Fat is the subject of daily discussion in this country.
We understand it can carry tremendous health risks and could destroy our bodies, but surprisingly, it is essential for our daily function. In this lesson, we’ll explore the answers behind the body tissue adipose – the connective tissue that contains fat – and see how it protects, warms, and fuels our daily lives.
Adipose is a loose connective tissue that fills up space between organs and tissues and provides structural and metabolic support. It is part of the nutrient glue that holds us all together. Adipose tissue is often referred to as fat. Although fat is the main component, it is not the only component found in the tissue.
All mammals possess both white and brown adipose. White adipose is the typical fat cell called an adipocyte. The adipocytes contain lipid droplets that fill the middle of the cell and are anchored by collagen fibers. Brown fat cells are smaller in size and quantity and derive their color from the high concentration of mitochondria for energy production and vascularization of the tissue. The lipid in brown fat is burned to provide high levels of energy as heat in animals who hibernate and infants who may need additional thermal protection.
The Importance of Adipose
Picture the typical Thanksgiving Day pickup football game in the Northeast section of the country. Two brothers line up on opposing teams so they can bruise each other like the good old days.Which one will fare better during the battle? Will it be the skinny brother who doesn’t have to carry extra weight around or the brother who has gained a few pounds while away at college? It may seem hard to believe, but the brother with a little more fat content will not be as sore and bruised the next day. Adipose tissue functions as a cushion against trauma for the tissues of the body. Many of the major organs are wrapped in a layer of visceral fat, deep inside, to protect the organs during physical trauma.
Which of our brothers will have better control over his body temperature during our chilly Thanksgiving Day football game? Again, the brother who has a higher fat percentage will be able to maintain his core body temperature without having to put on substantial layers of warm clothing. Adipose tissue functions as a natural thermal insulator.Fat is one of the body’s main sources of energy. Food that is eaten and not burned for fuel immediately is stored as fat in the adipocytes. It can be converted into fuel when the body runs out of immediate energy sources from carbohydrate materials. Converting fat into a usable fuel comes at a high cost, and the body must expend double the energy to convert it to fuel compared to carbohydrates or protein.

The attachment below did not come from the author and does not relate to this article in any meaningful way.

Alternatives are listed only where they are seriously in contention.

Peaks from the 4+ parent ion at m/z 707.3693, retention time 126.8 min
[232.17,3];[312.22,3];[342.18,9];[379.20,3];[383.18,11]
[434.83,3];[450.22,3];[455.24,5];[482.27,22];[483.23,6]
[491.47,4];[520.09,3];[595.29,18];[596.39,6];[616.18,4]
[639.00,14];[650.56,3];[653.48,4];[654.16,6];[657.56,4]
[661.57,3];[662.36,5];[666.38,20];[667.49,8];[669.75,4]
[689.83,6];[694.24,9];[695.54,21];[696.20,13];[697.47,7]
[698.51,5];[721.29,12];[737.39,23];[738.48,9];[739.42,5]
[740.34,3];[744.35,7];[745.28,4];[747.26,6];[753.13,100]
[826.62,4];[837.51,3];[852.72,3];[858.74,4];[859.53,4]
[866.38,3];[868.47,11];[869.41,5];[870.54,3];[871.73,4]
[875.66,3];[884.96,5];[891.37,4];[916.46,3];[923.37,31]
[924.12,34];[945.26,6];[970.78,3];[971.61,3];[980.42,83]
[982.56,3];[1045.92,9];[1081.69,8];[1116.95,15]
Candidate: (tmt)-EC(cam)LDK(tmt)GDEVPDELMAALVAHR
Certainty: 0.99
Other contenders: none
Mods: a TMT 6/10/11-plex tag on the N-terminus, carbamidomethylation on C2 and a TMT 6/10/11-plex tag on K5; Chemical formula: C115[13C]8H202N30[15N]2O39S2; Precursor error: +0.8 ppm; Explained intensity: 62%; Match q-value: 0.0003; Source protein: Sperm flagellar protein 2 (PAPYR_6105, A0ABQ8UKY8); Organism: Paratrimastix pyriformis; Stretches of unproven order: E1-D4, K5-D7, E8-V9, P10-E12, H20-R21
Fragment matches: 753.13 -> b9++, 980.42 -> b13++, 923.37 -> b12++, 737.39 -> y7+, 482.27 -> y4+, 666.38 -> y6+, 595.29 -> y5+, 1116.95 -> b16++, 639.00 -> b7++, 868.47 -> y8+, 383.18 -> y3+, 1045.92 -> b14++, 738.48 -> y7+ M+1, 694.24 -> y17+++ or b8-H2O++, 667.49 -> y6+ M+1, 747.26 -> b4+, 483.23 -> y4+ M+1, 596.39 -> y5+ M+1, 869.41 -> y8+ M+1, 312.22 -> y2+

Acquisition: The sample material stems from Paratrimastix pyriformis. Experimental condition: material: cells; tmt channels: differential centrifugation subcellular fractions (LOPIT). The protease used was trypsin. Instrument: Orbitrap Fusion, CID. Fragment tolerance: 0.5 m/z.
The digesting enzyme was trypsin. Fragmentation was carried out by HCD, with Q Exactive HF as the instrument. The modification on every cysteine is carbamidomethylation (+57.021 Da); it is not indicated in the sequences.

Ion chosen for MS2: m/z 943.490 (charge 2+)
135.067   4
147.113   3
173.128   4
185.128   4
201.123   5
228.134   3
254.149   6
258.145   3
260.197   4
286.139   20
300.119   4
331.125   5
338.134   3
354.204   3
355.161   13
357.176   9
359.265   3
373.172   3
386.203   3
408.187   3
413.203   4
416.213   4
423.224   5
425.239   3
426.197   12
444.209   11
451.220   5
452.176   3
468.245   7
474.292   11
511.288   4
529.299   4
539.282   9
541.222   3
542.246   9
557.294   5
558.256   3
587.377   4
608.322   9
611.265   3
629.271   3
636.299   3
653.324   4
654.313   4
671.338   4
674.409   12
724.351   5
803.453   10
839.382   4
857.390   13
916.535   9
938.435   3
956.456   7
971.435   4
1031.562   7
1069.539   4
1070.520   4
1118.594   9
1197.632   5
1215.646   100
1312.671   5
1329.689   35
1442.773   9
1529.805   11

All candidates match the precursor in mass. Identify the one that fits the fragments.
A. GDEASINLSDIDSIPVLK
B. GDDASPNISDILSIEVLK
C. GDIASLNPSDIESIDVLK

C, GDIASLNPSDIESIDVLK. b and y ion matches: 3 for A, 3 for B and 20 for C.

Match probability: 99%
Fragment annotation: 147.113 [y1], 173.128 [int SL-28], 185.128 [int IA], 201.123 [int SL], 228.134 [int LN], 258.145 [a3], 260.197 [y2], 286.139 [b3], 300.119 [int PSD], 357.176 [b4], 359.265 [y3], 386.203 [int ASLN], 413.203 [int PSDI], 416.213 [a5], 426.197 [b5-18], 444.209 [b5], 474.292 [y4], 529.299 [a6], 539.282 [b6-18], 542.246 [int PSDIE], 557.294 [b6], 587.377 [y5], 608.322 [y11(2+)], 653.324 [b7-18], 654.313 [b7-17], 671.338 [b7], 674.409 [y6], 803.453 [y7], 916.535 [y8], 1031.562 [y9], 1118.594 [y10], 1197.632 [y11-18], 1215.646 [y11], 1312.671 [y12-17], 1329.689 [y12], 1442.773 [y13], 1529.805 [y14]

Therefore, the brain generally will exhaust all other options of carbohydrates and protein sources first.Fat that is burned for fuel has a long conversion time, meaning the activity must be sustained for a long period of time. And fuel needs a very high oxygen supply to convert it.
Therefore, little fat will be burned during hard exercise over short time periods, like a football game. If the brothers wanted to burn their Thanksgiving fat, they’d be better off going for a long walk rather than a short, intense backyard football game.
Location of Adipose Tissue
It is generally noted that the average individual’s fat distribution comes in many different shapes and sizes. Common terms for this distribution are ‘apple,’ in which fat is distributed across the upper torso, or ‘pear,’ which concentrates distribution across the lower portion of the torso. Both distribution patterns carry their own associated health risks.
A number of factors may contribute to body fat distribution. Research now concludes that your genetic makeup is the number one determining factor, with over 50 associated genes being identified with fat deposition. Other factors include diet, exercise patterns, environment, and stress.
Adipose is a loose connective tissue that fills up space between organs and tissues and provides structural and metabolic support. It’s often referred to as fat, but while fat is the main component, it is not the only component found in the tissue.
White adipose is the typical fat cell called an adipocyte. There are also brown fat cells that have a lot of mitochondria for energy production and vascularization of the tissue.Adipose tissue is found directly beneath the skin, between muscles, around the kidneys and heart, behind the eyeballs, and abdominal membranes.
Where it pads the organs, it’s called visceral fat, and it protects the body from injury. Adipose tissue also functions as a natural thermal insulator and helps the body regulate its temperature. And fat is one of the body’s main sources of fuel, although fat that is stored and not used right away requires a long, sustained period of activity to burn.We are born with all of the adipocytes we’ll ever have, but excess dietary fat, called triglycerides, can be stored in the adipocytes, causing the cells to change size and shape.
How fat tissue is distributed in the body varies between individuals and is determined primarily by our genetic makeup. Other factors include diet, exercise patterns, environment, and stress.
After studying this lesson, you might discover an ability to:
- Understand the function of adipose tissue and describe its components
- Remember the location of adipose tissue within the body, and convey understanding of its significance
- Highlight factors that affect the distribution patterns of fat cells throughout the body